To appreciate this film you need to understand Iñárritu's style--bold and bleak and confrontational. He wants to shock you, make you angry, remove you from your comfortable place so you can experience some of the realities millions of people face everyday. Allow him to. "Biutiful" is worth watching because of the many layers of the story, the stellar performances by Javier Bardem and Maricel Ã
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  4. May 12, 2012
    7
    Inarritu, in the last two films of his that I have seen, is clearly fascinated by two things: intercontinental relationships, and tragedy; though perhaps a bit too much so. Both films are in my opinion flawed pieces of work saved mainly because of their haunting images and strong performances. I actually prefer the more recent Biutiful over the Oscar nominated Babel because it seems to have a stronger center, or should I say itâ Expand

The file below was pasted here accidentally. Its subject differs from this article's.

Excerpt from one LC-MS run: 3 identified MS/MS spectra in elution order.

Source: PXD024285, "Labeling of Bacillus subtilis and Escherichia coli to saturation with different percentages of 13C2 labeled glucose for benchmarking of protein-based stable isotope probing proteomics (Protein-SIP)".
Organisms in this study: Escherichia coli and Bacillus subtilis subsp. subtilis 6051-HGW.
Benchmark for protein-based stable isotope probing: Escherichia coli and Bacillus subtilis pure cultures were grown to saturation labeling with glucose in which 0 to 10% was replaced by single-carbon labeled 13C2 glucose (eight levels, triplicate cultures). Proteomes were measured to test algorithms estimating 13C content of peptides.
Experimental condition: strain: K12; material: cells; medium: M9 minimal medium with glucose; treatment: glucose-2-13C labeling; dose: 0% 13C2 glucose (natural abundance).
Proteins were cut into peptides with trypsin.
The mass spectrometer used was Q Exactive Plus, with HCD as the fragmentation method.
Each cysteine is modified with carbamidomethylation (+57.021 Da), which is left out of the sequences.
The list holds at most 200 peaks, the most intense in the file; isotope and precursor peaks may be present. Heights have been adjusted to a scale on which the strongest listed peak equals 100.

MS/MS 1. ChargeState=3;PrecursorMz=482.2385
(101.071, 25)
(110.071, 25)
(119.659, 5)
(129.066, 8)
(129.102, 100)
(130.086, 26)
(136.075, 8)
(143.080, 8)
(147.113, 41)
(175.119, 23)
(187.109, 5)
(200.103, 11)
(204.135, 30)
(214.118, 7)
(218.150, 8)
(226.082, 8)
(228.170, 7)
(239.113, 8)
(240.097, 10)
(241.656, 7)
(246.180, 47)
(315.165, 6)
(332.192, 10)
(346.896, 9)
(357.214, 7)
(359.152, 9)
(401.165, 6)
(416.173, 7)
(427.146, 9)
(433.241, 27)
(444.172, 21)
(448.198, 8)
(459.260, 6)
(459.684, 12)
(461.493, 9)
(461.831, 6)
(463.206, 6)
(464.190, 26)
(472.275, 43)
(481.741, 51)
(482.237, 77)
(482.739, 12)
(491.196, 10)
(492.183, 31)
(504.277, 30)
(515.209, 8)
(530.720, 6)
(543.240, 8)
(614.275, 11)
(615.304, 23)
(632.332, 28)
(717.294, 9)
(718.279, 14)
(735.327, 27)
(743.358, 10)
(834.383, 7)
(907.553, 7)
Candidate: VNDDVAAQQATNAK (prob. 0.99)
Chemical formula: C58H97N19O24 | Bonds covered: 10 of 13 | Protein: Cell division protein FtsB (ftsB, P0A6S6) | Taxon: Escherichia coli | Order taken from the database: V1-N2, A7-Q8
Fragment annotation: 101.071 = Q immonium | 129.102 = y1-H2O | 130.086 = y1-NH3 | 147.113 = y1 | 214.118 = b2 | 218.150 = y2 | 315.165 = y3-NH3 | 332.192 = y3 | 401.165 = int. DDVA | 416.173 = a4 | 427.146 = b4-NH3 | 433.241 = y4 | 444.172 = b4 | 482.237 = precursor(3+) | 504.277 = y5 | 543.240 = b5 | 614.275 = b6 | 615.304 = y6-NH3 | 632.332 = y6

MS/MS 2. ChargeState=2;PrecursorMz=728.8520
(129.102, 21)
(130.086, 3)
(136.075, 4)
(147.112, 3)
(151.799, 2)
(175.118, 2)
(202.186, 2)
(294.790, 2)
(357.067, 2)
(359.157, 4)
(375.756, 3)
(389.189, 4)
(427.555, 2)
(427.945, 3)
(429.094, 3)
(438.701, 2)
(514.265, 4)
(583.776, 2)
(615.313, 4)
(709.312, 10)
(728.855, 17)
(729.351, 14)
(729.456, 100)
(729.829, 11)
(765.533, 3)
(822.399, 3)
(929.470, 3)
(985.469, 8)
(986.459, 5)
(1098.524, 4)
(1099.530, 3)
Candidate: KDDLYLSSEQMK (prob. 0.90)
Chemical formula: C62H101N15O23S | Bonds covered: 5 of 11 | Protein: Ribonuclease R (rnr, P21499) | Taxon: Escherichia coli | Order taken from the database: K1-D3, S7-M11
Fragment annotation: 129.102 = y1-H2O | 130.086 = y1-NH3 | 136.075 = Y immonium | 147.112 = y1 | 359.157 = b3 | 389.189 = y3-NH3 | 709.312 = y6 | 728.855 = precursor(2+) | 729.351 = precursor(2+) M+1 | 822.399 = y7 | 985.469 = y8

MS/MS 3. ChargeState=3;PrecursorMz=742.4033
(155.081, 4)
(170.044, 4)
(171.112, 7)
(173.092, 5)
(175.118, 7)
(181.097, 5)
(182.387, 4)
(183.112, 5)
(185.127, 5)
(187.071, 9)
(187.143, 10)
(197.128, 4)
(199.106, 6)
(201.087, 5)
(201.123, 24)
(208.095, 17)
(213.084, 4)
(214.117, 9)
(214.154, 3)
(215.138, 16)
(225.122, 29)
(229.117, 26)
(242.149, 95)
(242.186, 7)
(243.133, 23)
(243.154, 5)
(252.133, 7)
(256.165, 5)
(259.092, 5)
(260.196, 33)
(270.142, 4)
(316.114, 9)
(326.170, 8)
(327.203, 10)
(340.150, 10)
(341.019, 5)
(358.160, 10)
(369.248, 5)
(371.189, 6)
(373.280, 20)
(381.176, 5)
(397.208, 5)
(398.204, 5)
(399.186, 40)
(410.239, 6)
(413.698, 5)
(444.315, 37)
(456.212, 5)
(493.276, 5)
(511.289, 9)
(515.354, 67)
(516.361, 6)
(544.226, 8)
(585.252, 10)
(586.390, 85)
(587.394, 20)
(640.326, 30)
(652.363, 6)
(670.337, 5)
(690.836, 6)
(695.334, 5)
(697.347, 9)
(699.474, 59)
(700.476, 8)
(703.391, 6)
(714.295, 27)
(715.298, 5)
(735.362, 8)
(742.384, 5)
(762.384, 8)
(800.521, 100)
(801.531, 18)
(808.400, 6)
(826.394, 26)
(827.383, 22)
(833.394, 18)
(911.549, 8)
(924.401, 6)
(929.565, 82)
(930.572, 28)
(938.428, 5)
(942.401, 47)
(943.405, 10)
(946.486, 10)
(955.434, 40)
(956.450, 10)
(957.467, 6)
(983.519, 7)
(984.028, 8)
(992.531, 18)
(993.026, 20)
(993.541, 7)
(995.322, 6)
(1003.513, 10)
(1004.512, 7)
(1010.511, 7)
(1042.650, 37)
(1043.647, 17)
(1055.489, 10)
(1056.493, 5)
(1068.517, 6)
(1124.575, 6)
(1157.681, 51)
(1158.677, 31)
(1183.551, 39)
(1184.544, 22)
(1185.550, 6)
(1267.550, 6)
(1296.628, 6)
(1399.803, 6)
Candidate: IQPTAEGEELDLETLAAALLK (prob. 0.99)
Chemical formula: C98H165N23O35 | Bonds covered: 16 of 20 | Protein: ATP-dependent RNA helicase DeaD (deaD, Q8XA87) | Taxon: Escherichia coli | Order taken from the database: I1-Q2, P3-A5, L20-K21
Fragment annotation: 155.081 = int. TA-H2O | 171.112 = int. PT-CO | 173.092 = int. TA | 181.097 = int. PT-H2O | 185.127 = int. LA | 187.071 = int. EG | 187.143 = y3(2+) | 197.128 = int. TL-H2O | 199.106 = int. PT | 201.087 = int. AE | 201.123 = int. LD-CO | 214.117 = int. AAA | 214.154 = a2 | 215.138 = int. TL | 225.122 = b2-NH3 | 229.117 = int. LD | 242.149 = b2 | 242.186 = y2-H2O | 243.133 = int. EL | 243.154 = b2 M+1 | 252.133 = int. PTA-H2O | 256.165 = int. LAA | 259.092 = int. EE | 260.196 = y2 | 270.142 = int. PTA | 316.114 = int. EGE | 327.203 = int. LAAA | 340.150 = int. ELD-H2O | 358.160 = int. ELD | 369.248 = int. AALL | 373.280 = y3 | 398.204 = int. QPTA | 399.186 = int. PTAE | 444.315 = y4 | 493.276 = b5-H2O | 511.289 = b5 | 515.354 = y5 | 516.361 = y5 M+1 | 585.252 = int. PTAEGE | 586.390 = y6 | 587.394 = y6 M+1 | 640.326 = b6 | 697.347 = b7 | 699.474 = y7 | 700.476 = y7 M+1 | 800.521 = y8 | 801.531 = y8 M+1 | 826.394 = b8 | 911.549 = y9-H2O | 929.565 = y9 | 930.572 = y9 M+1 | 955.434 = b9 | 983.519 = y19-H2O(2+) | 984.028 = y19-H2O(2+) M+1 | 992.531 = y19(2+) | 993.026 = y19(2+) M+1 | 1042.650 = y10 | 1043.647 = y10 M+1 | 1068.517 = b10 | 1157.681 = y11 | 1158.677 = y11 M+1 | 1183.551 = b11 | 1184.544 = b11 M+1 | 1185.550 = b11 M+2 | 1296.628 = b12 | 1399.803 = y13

5. Nov 26, 2011
    6
    It was ok. It was a bit too long and made the film seem drawn out at times. The acting was good and Javier Bardem was amazing in this film and honestly is the only reason to watch it. The story isnt all that interesting and to be honest its rather confusing at times. Its a shame because this film had a ton of potential. Expand
  6. Feb 27, 2011
    5
    The latest from director Alejandro Gonzalez Inarritu ("Babel") is bleak and tragic. Javier Bardem plays a man in the mean streets of Barcelona who hustles to make money, struggles with his family and deals with his failing health. There's nothing warm or joyful here. Just hard times and dark drama. It's well-made, complex and distressing, but lacking the emotional power to make it involving. Expand
  7. Jun 5, 2011
    2
    Very very slow and monotone. If you want to feel depressed without a real purpose, try this movie. Visually not bad, overall, I see a missed opportunity. Expand

See all 20 User Reviews